Panel: Architecture and Media : Saturday December 9

This was a panel dealing with architecture and "the changing perception and experience of (public) space." The format of the panel was to allow each panelist a chance to present their work and talk about it's relevance. Following this was a discussion led by the moderator as well as questions from the audience. Despite the presence of engaging panelists who are doing some really interesting work, it seemed difficult to really delve into anything in detail. This was mainly because panelists had very little time with which to sum up their obviously extensive work. As a result the discussion that followed was a non-event. I'm not sure why this panel was as rushed as it was. Perhaps, a previous panel went over time. I just couldn't help wondering what this panel would have been like with more time and a less structured approach.

Individual Presentation: Orlan: Sunday December 10

Orlan is best known for her performance/operations in which she uses plastic surgery to modify her body. Her goal was to take on the characteristics of various idealized women in art such as Mona Lisa, Botticelli's Venus and Geromeis' Psyche. She has also had cheek implants inserted in her temples, giving her the appearance of having horns. As stated in her Carnal Art Manifesto, "the body has become a modified ready-made."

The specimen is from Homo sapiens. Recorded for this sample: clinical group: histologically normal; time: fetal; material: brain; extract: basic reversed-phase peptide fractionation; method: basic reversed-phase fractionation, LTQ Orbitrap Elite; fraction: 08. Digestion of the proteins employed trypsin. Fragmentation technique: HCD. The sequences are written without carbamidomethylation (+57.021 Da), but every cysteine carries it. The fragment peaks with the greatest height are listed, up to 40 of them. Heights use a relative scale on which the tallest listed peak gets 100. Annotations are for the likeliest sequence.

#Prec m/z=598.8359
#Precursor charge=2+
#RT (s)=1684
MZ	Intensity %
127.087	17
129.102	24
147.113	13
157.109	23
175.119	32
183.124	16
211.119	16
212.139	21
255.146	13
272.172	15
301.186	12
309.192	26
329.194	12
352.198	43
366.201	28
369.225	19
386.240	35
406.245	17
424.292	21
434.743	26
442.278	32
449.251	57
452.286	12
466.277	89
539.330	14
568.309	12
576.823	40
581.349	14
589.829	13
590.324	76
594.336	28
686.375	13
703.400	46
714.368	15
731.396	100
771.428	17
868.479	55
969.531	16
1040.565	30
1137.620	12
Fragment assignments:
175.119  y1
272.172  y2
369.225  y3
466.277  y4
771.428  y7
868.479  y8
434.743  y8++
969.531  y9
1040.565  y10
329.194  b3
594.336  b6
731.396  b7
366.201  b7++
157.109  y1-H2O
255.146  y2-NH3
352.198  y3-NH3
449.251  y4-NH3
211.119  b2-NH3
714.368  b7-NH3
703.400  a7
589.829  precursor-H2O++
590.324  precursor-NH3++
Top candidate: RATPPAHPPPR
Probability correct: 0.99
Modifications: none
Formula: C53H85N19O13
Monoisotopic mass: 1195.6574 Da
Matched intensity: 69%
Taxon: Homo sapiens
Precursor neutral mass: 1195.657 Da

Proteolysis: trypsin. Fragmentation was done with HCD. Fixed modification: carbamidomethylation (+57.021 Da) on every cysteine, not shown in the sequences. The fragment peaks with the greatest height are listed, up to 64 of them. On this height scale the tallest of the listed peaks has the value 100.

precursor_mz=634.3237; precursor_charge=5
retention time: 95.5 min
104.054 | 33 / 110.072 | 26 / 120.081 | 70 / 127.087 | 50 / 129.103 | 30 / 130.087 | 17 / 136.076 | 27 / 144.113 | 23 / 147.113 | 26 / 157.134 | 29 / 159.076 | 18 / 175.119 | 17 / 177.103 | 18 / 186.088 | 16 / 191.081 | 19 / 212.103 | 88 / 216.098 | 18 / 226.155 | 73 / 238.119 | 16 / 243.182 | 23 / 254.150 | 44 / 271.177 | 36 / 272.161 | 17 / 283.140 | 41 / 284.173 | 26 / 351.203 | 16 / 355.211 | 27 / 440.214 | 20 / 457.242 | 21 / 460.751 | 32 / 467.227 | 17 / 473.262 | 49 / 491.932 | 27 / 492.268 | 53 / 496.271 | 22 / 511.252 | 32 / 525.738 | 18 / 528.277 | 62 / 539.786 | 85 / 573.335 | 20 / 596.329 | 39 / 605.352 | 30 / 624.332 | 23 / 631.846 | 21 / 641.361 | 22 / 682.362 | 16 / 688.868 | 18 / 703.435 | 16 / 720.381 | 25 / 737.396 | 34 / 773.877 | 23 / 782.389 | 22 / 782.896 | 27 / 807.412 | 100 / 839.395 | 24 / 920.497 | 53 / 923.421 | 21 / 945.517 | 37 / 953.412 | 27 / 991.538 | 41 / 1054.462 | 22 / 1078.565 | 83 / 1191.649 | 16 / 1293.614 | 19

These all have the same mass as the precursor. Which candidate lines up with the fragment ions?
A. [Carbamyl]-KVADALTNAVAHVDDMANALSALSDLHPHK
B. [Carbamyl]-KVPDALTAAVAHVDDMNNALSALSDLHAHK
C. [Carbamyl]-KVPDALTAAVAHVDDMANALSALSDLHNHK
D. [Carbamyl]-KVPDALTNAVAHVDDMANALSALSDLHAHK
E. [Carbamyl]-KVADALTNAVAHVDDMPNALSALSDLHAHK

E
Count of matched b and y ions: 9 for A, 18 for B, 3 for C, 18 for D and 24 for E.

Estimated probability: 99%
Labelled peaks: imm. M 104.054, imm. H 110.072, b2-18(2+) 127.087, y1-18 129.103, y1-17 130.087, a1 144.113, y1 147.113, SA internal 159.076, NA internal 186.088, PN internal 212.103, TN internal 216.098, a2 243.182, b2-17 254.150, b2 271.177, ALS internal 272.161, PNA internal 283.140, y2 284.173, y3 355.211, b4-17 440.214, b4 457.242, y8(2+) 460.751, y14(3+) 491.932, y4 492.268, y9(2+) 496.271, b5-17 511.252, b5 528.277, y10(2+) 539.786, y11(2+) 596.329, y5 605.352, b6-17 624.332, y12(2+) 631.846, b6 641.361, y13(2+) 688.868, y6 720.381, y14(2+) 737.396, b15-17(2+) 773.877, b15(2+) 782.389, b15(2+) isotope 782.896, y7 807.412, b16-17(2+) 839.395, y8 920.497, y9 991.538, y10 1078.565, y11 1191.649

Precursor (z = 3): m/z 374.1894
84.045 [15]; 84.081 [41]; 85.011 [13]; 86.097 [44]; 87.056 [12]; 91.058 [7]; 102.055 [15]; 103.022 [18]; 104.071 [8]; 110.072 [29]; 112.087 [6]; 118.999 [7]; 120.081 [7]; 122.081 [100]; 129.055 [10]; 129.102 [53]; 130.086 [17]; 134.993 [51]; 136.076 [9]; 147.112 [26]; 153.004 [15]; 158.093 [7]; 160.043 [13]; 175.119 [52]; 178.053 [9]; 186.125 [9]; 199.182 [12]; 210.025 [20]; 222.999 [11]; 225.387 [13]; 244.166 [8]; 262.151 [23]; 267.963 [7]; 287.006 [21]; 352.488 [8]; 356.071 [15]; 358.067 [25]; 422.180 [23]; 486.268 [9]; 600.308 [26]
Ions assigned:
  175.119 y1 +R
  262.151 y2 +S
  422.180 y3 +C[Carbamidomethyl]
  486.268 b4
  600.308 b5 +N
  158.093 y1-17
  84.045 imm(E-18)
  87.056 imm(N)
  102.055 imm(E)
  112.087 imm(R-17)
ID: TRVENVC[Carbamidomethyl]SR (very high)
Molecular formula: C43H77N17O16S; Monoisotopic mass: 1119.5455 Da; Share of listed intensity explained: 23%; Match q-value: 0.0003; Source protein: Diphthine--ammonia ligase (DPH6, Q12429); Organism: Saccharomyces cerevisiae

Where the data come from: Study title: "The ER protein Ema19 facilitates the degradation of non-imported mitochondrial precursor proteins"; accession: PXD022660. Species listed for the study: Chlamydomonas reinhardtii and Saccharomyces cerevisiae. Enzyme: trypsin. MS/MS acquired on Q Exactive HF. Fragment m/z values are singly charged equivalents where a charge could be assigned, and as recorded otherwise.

Orlan was clearly one of the more talked about presenters at ISEA. The room was packed and everyone paid attention when she spoke. She was there to present her CD-ROM which was a compilation of her work. To anyone already familiar with her work this was nothing more than an opportunity to see her in person. For others it was a chance to see beyond the misconceptions that surround her. Reactions were mixed. Some thought she was self obsessed and just out to shock, while others were impressed with her approach. Everybody has an opinion of her but no matter how you see it one thing is clear. Orlan has people thinking and debating her work.

Undoubtedly, there is a huge need to step aside from our daily lives, to look around us and take a meaningful look at our use of technology. Despite the constraints of time and space, ISEA2000 provided the opportunity for this. Would it have been more effective if it had more time? Somehow, I doubt it. It's not a question of time, but the best possible use of the time available. Perhaps as artists experiment with new forms of expression, we too should look to new forms of discourse that will facilitate understanding on a basis that is relevant to its participants.

Philippa Pires, 3/01